Echocardiography
Stroke Volume

Keywords

  • contrast echocardiography
  • endocardial border definition
  • HD-Flow echocardiography
  • left ventricular function

ASJC Scopus subject areas

  • Radiology Nuclear Medicine and imaging
  • Cardiology and Cardiovascular Medicine

Cite this

High-definition blood flow imaging in the assessment of left ventricular function : Initial experience and comparison with contrast echocardiography. / Wu, Geru; Xie, Tianrong; Dimaano, Meneleo M.; Alghrouz, Mohammad I.; Ahmad, Masood.

In: Echocardiography, 01.01.2019.

Research output: Contribution to journalArticle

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abstract = "Objectives: The study aimed to assess the accuracy and reproducibility of the high-definition blood flow imaging (HD-Flow) in evaluation of left ventricular (LV) function by comparison with contrast echocardiography (Contrast). Background: Contrast improves endocardial border visualization and assists in precise assessment of LV function. HD-Flow, a novel ultrasound technique that enhances blood flow discrimination in LV, could possibly be used for improving endocardial border definition without contrast. Methods: Eighty patients with technically limited transthoracic echocardiograms had HD-Flow, and contrast performed sequentially. LV endocardial visualization, image acquisition time, wall motion, volumes, ejection fraction (EF), stroke volume (SV), and stroke volume index (SVI) were compared. Inter- and intra-observer agreements were examined in a randomly selected subgroup. Results: Both HD-Flow and contrast significantly improved the percentage of the well-defined endocardial border segments (71{\%} at baseline vs 94.1{\%} by HD-Flow vs 94.9{\%} by contrast, X 2  = 401, P < 0.001). The acquisition time for HD-Flow was significantly less when compared to contrast (2.13 ± 1.18 minutes vs 10.96 ± 3.51 minutes, P < 0.001). LV end-diastolic volume (EDV), end-systolic volume (ESV), EF, SV, and SVI measured by the two methods correlated well (EDVr = 0.97, ESVr = 0.96, EFr = 0.90, SVr = 0.77, SVIr = 0.74, all P < 0.001). In comparison, HD-Flow was neither significantly different in detecting LV wall motion abnormality nor in EF, SV, and SVI measurements, but slightly underestimated LV volumes. Conclusions: HD-Flow imaging is feasible and user-friendly in enhancing LV endocardial definition. This technique is useful in both qualitative and quantitative assessment of LV function.",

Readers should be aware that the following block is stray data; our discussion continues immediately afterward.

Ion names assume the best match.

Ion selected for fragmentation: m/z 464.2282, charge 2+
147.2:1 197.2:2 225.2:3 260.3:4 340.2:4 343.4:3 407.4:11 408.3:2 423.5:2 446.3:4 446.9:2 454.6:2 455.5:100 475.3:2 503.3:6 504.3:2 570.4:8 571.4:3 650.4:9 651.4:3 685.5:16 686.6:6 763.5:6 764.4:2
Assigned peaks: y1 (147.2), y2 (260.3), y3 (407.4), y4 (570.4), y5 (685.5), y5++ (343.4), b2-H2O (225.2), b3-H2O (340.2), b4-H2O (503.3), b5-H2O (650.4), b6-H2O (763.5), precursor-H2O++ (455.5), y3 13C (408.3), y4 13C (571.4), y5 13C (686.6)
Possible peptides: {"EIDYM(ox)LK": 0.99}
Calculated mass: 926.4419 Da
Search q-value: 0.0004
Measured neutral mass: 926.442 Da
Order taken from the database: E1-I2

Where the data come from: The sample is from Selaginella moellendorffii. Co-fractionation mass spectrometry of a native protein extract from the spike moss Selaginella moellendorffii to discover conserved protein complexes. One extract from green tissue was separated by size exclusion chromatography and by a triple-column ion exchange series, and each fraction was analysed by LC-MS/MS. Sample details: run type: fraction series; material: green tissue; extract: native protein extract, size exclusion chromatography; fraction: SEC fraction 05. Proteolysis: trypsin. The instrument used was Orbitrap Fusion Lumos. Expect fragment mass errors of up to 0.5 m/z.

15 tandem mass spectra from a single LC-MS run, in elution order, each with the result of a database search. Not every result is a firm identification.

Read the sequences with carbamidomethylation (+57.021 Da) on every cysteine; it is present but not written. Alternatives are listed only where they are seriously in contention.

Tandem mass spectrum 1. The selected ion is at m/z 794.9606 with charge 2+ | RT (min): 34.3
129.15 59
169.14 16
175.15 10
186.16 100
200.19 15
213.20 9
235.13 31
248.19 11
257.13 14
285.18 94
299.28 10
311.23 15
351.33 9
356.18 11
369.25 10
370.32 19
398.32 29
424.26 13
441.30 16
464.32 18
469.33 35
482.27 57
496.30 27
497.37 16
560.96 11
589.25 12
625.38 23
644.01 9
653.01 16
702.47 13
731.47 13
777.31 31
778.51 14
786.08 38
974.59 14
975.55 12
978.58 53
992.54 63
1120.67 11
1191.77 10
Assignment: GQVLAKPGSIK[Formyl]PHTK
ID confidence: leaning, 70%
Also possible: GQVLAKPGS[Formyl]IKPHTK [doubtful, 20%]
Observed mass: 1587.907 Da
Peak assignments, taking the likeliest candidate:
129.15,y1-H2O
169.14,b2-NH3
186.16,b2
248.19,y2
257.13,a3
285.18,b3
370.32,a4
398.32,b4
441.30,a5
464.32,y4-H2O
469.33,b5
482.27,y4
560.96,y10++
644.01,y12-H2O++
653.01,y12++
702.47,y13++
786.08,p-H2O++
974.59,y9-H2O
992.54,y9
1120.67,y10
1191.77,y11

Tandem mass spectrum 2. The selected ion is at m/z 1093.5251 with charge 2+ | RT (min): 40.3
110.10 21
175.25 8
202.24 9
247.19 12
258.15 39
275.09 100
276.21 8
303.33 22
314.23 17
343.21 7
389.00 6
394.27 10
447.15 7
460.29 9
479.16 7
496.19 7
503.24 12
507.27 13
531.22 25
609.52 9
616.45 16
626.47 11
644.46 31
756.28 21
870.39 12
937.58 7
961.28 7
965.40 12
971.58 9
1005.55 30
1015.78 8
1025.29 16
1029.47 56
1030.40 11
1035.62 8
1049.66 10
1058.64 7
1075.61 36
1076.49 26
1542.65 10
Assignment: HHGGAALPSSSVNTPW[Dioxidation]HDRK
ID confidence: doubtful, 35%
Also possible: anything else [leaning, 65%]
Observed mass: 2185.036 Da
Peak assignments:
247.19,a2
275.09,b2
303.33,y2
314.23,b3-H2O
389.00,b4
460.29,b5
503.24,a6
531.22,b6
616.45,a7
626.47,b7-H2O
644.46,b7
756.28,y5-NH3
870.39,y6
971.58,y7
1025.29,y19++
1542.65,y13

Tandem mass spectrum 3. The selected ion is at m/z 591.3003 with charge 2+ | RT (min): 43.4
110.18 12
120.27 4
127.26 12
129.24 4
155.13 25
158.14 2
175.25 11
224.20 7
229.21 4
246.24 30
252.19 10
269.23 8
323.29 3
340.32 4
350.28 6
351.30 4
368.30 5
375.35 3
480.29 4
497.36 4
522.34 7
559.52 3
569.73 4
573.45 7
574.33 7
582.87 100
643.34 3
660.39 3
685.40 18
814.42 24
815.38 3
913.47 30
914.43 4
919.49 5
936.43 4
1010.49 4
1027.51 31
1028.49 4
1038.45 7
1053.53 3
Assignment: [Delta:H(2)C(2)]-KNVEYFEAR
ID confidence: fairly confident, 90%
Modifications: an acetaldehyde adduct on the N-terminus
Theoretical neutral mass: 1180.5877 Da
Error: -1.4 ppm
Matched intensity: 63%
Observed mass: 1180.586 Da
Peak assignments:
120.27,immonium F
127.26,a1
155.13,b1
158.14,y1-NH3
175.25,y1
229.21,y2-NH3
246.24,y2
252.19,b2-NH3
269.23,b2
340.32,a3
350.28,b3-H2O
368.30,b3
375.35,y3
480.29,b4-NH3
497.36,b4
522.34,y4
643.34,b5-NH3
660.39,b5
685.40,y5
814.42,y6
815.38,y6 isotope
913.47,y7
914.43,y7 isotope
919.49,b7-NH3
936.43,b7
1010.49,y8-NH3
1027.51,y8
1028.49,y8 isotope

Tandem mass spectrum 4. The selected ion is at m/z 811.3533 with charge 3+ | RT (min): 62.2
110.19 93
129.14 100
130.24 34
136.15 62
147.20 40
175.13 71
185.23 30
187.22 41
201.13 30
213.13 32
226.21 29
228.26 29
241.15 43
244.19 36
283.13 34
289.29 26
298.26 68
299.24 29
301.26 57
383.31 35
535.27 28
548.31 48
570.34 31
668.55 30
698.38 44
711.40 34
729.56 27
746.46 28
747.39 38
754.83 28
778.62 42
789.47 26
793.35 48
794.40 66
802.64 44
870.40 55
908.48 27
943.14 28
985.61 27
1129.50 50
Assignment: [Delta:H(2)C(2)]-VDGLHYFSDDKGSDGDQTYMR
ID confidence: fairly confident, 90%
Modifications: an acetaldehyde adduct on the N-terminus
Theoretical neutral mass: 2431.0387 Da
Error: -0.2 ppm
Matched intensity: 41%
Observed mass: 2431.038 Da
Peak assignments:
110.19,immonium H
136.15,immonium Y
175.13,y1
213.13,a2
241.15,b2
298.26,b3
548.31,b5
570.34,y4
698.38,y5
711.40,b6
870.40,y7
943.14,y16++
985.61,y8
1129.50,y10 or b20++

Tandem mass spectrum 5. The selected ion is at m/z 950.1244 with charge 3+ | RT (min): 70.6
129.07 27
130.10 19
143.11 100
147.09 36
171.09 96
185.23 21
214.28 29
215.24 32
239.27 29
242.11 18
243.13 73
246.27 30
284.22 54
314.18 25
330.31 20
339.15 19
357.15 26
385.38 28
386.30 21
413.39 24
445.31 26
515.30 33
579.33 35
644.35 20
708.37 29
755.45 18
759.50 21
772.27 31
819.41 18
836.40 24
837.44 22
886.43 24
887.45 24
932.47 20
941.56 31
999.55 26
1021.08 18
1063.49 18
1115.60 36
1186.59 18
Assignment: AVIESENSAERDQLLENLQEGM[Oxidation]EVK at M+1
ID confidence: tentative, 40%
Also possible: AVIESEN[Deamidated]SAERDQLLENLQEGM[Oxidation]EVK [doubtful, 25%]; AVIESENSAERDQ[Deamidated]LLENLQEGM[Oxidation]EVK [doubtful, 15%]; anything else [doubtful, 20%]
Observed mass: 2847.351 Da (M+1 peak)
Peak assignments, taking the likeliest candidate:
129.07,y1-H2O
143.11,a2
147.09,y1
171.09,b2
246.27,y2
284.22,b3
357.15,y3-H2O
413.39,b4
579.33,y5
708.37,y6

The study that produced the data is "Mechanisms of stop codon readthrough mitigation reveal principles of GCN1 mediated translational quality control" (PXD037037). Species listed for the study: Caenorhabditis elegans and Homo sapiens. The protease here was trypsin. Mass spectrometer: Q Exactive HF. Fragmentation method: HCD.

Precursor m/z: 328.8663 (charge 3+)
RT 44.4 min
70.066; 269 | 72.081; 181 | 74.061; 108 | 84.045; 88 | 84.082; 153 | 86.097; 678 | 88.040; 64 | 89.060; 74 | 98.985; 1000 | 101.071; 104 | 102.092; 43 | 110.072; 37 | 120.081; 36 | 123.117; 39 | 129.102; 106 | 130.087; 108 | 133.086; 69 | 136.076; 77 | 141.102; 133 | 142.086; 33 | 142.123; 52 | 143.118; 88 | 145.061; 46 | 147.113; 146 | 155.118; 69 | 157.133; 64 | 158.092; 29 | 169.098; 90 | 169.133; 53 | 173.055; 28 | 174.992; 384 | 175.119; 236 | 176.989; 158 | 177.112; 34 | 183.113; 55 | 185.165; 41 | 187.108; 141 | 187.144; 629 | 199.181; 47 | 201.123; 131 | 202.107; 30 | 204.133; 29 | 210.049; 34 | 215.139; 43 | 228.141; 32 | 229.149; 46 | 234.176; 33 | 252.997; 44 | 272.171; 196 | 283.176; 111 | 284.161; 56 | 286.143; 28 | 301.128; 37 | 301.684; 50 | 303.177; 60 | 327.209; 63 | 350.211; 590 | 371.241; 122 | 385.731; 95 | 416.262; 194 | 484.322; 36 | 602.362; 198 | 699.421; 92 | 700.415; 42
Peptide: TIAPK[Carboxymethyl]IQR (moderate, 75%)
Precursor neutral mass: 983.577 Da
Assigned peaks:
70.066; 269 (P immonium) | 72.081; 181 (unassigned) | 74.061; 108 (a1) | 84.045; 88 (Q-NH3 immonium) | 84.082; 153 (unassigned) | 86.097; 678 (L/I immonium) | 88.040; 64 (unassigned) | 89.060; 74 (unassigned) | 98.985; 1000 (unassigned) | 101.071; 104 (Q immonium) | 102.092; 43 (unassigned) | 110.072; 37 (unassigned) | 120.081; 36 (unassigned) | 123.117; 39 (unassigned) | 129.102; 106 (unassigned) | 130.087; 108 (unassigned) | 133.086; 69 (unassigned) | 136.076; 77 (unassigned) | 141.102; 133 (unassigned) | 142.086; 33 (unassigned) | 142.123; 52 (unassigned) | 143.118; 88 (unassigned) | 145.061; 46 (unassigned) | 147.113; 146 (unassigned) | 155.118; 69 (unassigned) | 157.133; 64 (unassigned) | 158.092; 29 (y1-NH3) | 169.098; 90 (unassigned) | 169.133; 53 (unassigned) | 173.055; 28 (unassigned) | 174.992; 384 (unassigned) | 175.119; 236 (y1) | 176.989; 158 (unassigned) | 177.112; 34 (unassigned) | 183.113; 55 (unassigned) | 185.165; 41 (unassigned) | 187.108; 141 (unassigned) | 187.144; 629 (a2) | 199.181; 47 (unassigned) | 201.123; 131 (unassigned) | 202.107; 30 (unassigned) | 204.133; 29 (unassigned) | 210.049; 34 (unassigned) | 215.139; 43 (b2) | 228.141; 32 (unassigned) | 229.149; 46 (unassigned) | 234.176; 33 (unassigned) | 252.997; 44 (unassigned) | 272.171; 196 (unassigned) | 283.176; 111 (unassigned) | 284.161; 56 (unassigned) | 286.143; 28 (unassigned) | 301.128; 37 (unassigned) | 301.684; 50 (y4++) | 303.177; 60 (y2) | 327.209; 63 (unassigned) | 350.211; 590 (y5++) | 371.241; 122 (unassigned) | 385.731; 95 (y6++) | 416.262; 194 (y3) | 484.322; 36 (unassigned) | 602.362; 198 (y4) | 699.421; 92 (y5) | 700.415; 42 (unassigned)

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AB - Objectives: The study aimed to assess the accuracy and reproducibility of the high-definition blood flow imaging (HD-Flow) in evaluation of left ventricular (LV) function by comparison with contrast echocardiography (Contrast). Background: Contrast improves endocardial border visualization and assists in precise assessment of LV function. HD-Flow, a novel ultrasound technique that enhances blood flow discrimination in LV, could possibly be used for improving endocardial border definition without contrast. Methods: Eighty patients with technically limited transthoracic echocardiograms had HD-Flow, and contrast performed sequentially. LV endocardial visualization, image acquisition time, wall motion, volumes, ejection fraction (EF), stroke volume (SV), and stroke volume index (SVI) were compared. Inter- and intra-observer agreements were examined in a randomly selected subgroup. Results: Both HD-Flow and contrast significantly improved the percentage of the well-defined endocardial border segments (71% at baseline vs 94.1% by HD-Flow vs 94.9% by contrast, X 2  = 401, P < 0.001). The acquisition time for HD-Flow was significantly less when compared to contrast (2.13 ± 1.18 minutes vs 10.96 ± 3.51 minutes, P < 0.001). LV end-diastolic volume (EDV), end-systolic volume (ESV), EF, SV, and SVI measured by the two methods correlated well (EDVr = 0.97, ESVr = 0.96, EFr = 0.90, SVr = 0.77, SVIr = 0.74, all P < 0.001). In comparison, HD-Flow was neither significantly different in detecting LV wall motion abnormality nor in EF, SV, and SVI measurements, but slightly underestimated LV volumes. Conclusions: HD-Flow imaging is feasible and user-friendly in enhancing LV endocardial definition. This technique is useful in both qualitative and quantitative assessment of LV function.